The Research Literature database was created and funded by the Florida Wildflower Foundation. Use the search features below to find scientific articles on native wildflowers that are commercially available or used in restoration projects.
Frequently Asked Questions
Why are only certain species included in the database? Why can't I find the species I'm looking for?
There are 289 species on the plant list - less than 10 percent of Florida's native plants, many of which are also found in the Southeastern U.S. The list primarily consists of flowering, herbaceous species that are commercially available or used in restoration. Nomenclature follows the Atlas of Florida Vascular Plants (http://florida.plantatlas.usf.edu/)
The plant list features species sold by the Florida Wildflowers Growers Cooperative, plants listed on the Florida Association of Native Nurseries website, and plants included in Florida Wildflower Foundation grant reports. The list was then refined by removing species that were: (1) not flowering plants including gymnosperms, ferns and fern allies, and nonvascular plants; (2) hybrids; or (3) cultivars if species was already included at the species level. Plants were generally included at the species level. In a few cases, a plant was included at the infraspecific level (variety or subspecies). The list was further refined by removing many trees and large shrubs. While these are important species, they are not considered wildflowers
Are all of the species in the database native?
While the vast majority of plants included are native to Florida, a few species are questionably native. Determining whether a species is native depends on the criteria used, therefore making the determination subjective. The following species in the database are considered non-native by the Atlas of Florida Vascular Plants: Phlox drummondii, Coreopsis basalis, and Papaver rhoeas. However, some consider these to be native.
Why are only certain articles or references included in the database? How was the list of articles compiled?
Articles were compiled from different sources including: Web of Science, Google and Google Scholar, Florida Wildflower Foundation grant reports, and suggestions from the FWF research committee.
A Web of Science search was conducted using species name "genus species". If there were no results by species name, a search on genus name was usually conducted. If there were many results per species (>200), filters by subject area were applied in Web of Science to narrow results to the most applicable articles. Proceedings and abstracts from meetings were included in the Web of Science search, but only included in the literature database if the abstract was accessible. If there were no relevant records for a species on Web of Science, a Google and Google Scholar search was conducted.
The resulting articles from the Web of Science and Google searches were further reviewed to determine relevance to the literature database. Articles selected for inclusion were tagged with the species name, article type/subject, habitat, and links to locate the article on the internet. A short summary for each article is then written.
Why aren't there any articles available for some species?
In some cases, we weren't able to find relevant articles for a species. If you have an article you would like to see included, we welcome your suggestions! Please suggest literature to include by writing Literature@FlaWildflowers.org. A more common reason is that some of our native species have not been studied, or if they have, the work has not been published. Knowing which species are in need of more research is one of the intended outcomes of this literature database.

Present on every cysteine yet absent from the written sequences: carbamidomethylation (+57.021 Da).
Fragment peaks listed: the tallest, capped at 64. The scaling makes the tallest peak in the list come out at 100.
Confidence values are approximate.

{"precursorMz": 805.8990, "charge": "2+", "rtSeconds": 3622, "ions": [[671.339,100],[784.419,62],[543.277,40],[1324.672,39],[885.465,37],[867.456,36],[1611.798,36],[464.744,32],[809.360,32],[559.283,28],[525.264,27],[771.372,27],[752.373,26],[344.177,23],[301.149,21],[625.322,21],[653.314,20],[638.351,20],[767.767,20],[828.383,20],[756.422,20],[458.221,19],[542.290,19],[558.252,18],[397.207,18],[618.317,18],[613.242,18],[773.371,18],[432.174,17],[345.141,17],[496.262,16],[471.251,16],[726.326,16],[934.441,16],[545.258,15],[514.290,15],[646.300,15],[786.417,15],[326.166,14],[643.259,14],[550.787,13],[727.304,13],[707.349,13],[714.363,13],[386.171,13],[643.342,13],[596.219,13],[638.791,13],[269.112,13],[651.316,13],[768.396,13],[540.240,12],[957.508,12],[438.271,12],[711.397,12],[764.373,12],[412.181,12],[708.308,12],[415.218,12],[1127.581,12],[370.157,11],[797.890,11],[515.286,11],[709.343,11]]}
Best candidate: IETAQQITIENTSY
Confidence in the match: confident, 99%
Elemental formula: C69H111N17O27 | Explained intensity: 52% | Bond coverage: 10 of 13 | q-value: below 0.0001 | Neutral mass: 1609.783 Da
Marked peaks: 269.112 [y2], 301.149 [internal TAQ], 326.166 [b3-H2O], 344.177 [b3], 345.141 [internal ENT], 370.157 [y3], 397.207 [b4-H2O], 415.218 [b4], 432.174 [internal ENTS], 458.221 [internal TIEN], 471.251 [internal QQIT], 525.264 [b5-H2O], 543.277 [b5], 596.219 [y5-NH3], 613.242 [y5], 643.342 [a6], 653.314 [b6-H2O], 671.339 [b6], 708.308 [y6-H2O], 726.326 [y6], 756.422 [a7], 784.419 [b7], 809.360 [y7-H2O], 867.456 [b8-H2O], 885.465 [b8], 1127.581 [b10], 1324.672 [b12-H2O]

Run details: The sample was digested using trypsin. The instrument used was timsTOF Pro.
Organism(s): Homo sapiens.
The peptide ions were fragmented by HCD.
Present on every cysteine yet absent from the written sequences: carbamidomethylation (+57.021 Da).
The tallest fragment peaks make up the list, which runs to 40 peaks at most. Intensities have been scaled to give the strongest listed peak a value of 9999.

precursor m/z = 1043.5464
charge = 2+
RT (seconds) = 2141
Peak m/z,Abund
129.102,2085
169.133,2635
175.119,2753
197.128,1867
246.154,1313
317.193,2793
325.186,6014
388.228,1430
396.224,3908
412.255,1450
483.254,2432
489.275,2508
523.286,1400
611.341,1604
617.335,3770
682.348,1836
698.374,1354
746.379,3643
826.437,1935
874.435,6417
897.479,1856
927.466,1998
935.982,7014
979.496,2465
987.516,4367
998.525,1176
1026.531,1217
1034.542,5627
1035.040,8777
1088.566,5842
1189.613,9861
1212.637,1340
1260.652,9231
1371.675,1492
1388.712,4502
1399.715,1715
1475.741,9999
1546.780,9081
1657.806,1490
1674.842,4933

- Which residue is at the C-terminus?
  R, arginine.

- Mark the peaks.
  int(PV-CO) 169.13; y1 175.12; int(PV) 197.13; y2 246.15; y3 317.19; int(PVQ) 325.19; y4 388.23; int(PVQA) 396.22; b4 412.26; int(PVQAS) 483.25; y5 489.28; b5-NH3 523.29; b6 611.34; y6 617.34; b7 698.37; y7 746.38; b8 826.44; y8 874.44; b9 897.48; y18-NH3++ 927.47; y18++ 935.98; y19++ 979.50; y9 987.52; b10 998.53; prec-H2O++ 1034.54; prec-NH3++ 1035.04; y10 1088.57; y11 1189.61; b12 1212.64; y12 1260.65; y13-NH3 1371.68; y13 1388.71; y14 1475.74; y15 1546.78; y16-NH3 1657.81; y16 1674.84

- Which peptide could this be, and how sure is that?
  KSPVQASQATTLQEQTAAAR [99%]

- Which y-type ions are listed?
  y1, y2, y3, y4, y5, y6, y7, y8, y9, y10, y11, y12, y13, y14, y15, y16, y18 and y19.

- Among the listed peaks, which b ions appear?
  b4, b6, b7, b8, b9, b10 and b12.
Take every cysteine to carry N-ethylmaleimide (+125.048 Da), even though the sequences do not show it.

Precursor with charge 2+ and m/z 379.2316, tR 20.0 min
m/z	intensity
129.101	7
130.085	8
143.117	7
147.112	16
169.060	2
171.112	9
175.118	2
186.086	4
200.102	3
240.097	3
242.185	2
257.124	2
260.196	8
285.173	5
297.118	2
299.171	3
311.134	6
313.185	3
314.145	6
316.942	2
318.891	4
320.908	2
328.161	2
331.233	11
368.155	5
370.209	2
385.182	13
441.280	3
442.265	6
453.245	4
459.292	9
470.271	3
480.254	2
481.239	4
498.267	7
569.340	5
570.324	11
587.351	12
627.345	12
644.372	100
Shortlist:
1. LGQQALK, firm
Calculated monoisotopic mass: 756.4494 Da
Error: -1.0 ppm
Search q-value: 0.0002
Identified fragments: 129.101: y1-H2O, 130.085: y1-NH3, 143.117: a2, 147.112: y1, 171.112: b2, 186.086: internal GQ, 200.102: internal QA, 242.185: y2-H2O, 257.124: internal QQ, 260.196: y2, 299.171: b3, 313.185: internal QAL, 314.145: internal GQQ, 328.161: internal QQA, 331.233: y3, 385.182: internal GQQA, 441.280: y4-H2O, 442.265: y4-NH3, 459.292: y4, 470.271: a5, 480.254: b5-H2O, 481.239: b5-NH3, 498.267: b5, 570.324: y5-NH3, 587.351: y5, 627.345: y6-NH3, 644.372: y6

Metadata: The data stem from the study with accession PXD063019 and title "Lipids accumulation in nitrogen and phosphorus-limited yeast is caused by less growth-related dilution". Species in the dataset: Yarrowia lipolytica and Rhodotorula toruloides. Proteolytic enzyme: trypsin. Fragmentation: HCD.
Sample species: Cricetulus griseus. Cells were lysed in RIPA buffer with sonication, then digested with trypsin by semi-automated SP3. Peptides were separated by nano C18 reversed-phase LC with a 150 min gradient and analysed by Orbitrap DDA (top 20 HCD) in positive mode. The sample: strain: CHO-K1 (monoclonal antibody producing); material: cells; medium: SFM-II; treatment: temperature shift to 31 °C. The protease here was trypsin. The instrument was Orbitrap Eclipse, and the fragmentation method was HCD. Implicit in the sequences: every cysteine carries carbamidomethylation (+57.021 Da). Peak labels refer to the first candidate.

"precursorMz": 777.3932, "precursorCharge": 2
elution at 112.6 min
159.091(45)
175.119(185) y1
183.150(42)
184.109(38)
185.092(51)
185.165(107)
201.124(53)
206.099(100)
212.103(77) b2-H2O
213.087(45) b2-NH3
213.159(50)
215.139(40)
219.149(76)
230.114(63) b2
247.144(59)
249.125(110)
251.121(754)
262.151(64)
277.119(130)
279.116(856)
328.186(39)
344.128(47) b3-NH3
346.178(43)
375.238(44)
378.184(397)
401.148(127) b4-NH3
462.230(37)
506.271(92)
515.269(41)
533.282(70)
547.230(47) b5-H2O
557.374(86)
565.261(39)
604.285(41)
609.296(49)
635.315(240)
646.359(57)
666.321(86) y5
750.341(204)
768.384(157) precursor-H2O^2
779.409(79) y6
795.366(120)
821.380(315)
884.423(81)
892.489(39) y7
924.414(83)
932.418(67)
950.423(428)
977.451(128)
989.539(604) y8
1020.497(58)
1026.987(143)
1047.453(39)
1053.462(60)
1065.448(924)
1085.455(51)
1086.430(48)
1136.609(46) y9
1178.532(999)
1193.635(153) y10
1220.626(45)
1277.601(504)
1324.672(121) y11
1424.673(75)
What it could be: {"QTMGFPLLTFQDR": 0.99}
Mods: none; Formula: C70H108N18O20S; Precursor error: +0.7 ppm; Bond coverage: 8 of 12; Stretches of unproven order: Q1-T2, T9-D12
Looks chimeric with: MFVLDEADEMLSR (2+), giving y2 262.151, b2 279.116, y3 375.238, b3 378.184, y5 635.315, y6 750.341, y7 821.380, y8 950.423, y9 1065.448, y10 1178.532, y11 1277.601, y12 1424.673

Why are some articles not directly relevant to the Florida Wildflower Foundation's research and education programs?
For the most part, articles most relevant to the Florida Wildflower Foundation's mission were chosen. However, for species with little published information, some tangentially relevant articles were included to serve as a starting point for further research. We welcome your suggestions.
Why do some species have a lot of articles and other species have none?
Some species have more published research than others. Generally, species that are wide-ranging, dominant within a habitat, or used as ornamentals have more published research than species with a narrow range or little (or undiscovered) ornamental value.
What nomenclature do you follow? Why is a species listed under a different scientific name?
Nomenclature follows the Atlas of Florida Vascular Plants. The USDA PLANTS database and the Lady Bird Johnson Wildflower Center Native Plant Information Network both follow the USDA PLANTS codes associated with each species in the Atlas of Florida Vascular Plants. It is important to note that much of the matching among databases and the research conducted to find articles was done on scientific name rather than taxonomic concept. This could mean that information included for a species (e.g., an article or link to a website) may actually refer to a broader or narrower circumscription of a species. This is especially true for species that have had significant taxonomic changes. For example, if one species is now considered two species, information published under the original species name may apply to one or both of the new species. A list of synonyms is provided for each species.
Where can I find information about a species?
In the search boxes on the bottom left, go to "Choose from our species set to see plant information with a list of references". Select the species from the drop down list. If you don't see a particular species, it is either not included in the database or it is listed under a different (synonymous) scientific name (see nomenclature).Go back